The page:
Updated: Apr 22
I’ve talked about how using food to treat separation anxiety can interfere in the process and isn’t a good choice. But that doesn’t mean you can’t give your dog treats and food toys at other times as a form of enrichment!
A lot of people new to the toy wonder how to use the Kong toy for dogs, which looks like a bee-hive. It's actually one of my favorite toys to stuff with food. Be sure you get the correct size for your dog; too small of a Kong can present a choking hazard and Kong suggests that when in doubt go up a size. Kong also makes a couple of different colors. Red is for average chewers, with black being for power chewers. If you have a dog with assertive chewing habits, definitely get the black Kong as they'll be more likely to hold up.
Kongs are pricy, but they are a good investment because they are virtually indestructible and will last a long time. I had a Kong that I purchased for my first dog that lasted for almost 20 years!
Kong dog toy benefits
I give my dogs frozen Kongs stuffed with food when the weather doesn’t allow for walks or other outdoor activities, and it keeps them busy for 20 minutes or so. But my dogs are pros at getting all the food out. A novice dog with less practice could be engaged for as long as 45 minutes. Living in Wisconsin between freezing cold and snowstorms in the winter, and excessively hot and humid days in the summer, I have a lot of days where giving my dogs a Kong is a great option.
Additionally as I work from home and conduct Zoom calls, it works well to hand out Kongs before I start my meetings with clients as it keeps them busy and lets me focus on the call. It’s also a fantastic diversion for when you have visitors to your house. If your dog tends to resource guard items either have your dog work on their Kong in another room, or make sure your guests are told to leave the dog alone as long as he’s got the Kong.
Kong dog toy stuffing ideas
There are a lot of Kong stuffing recipes and ideas that can be found with a search, but first you need to get the dog enthused about working on getting all the food out. A complaint I hear a lot is that the dog gets half the food out and then abandons it, leaving their owner to clean it out.
The following is how I start off dogs who aren’t used to working on a Kong. I do it this way because if you stuff it so that it's difficult for the dog to get all the food out easily, many dogs give up. It’s kind of like teaching a child to enjoy jigsaw puzzles. If you start them on the 1,000 piece puzzle they’ll find it too difficult, will get frustrated and give up. If you start out with an easy puzzle they can successfully solve, you can increasingly give them more difficult puzzles and they’ll enjoy the challenge. To a dog a Kong is merely a puzzle they need to solve.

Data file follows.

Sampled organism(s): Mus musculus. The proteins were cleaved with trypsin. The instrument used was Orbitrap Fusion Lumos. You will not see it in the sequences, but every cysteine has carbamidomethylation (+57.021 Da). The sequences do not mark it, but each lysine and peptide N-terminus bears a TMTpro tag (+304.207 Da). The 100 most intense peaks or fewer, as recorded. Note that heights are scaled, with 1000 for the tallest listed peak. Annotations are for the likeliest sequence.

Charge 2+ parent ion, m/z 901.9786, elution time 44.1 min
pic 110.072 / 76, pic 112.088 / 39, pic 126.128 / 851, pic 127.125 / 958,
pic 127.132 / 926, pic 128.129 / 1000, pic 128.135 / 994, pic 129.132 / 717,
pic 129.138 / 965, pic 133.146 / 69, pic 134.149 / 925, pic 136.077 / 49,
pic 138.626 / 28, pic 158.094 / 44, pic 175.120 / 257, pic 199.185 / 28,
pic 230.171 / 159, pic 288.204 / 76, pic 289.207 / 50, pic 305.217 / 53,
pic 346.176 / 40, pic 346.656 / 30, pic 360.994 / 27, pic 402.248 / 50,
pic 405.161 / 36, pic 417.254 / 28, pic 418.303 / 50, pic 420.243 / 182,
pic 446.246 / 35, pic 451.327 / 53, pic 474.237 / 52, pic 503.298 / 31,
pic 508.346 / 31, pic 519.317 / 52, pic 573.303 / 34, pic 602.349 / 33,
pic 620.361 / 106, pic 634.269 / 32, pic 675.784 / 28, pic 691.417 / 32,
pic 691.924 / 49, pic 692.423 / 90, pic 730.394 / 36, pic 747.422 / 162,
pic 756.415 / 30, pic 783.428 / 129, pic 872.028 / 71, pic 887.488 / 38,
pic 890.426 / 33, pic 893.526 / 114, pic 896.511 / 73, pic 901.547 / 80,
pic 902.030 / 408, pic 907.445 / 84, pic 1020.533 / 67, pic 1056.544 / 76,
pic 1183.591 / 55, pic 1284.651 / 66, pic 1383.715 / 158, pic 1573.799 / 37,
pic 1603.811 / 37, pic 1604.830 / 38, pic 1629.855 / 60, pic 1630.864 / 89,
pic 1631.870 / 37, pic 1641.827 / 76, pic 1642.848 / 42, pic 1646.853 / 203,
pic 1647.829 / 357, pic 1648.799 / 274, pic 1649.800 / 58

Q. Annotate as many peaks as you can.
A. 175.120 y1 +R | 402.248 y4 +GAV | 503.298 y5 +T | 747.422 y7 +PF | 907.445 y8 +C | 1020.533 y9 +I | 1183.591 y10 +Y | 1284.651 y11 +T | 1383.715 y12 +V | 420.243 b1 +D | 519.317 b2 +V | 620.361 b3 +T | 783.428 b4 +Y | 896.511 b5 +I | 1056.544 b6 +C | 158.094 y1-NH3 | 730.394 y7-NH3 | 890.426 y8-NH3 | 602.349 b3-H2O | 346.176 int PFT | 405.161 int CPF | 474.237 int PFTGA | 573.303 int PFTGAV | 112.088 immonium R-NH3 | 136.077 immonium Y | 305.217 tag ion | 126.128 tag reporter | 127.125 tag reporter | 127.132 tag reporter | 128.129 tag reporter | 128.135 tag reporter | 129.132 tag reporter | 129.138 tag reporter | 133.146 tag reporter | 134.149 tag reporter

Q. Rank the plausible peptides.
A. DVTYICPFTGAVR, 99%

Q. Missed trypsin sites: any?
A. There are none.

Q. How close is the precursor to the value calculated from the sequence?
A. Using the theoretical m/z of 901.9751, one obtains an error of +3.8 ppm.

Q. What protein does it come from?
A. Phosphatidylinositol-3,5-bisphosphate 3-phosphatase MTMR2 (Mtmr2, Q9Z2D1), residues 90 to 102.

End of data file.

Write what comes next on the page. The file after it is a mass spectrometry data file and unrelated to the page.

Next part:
The first time you stuff a Kong for a dog new to it, fill the Kong almost all the way up with their kibble. Leave a space at the wide opening of about 1/2 an inch. Fill that space with something wet; peanut butter, liver sausage, cottage cheese, baby food, vanilla yogurt, canned dog food, or anything else you can think of. For dogs with sensitive stomachs that eat dry kibble, it works well to use the canned version of the kibble they usually eat.
Freeze the whole thing for an hour or two. Your dog will easily get that end plug out, and will discover that the kibble spills out without any trouble. Keeping it easy and letting your dog learn that it’s possible to solve the puzzle will allow them to continue being engaged!
After your dog has been given a few of those really easy versions of stuffed Kong, it’s time to bump up the challenged just slightly. The next step is to fill it 2/3 of the way with kibble, put a layer of wet stuff (any of the above) another layer of kibble, and the end with a wet plug. Again freeze for several hours or overnight.
Once the dog gets pretty good at that you can make it a bit harder. After a few times of stuffing it I'm putting in a one inch layer of kibble and then alternate wet food with kibble. For dogs that attain expert level, I like to put enough kibble on the bottom of the Kong to form a barrier to prevent leaking, and the rest is wet food.
One of the ways I stretch whatever wet substance I’m using is to mix it with kibble that has been soaked for a few hours with water. The kibble will absorb the water and can be mashed and mixed with your wet substance. I’ve found that 1 part hot water to 1 part kibble will do the trick, and when 1 cup of kibble treated this way is mixed with an 8oz can of dog food will stuff 5 medium, and 5 large Kongs. Yes, I really do own that many! I figure if I’m stuffing Kongs I might as well stuff enough to last for a number of Kong sessions.
After I'm done stuffing my Kongs, I place them in a gallon size bag and put them in a freezer. If you have a Kong savvy dog this is a pretty important step because it makes the Kong activity last much longer!
Cleaning a Kong is fairly easy. They are dishwasher safe. If you don’t have a dishwasher, or don’t want to put your Kongs in your washer they can be hand washed using a bottle brush. Soaking them first to loosen up any food clinging to the sides to be very helpful.
Dogs need to be able to have something to chew on, and one the Kong dog toy benefits is that giving your dog a frozen food stuffed Kong is an easy way to provide that outlet and keep them happy. I believe the Kong is one of the best dog enrichment toys out there.
Here's a brief video showing my process of Kong stuffing!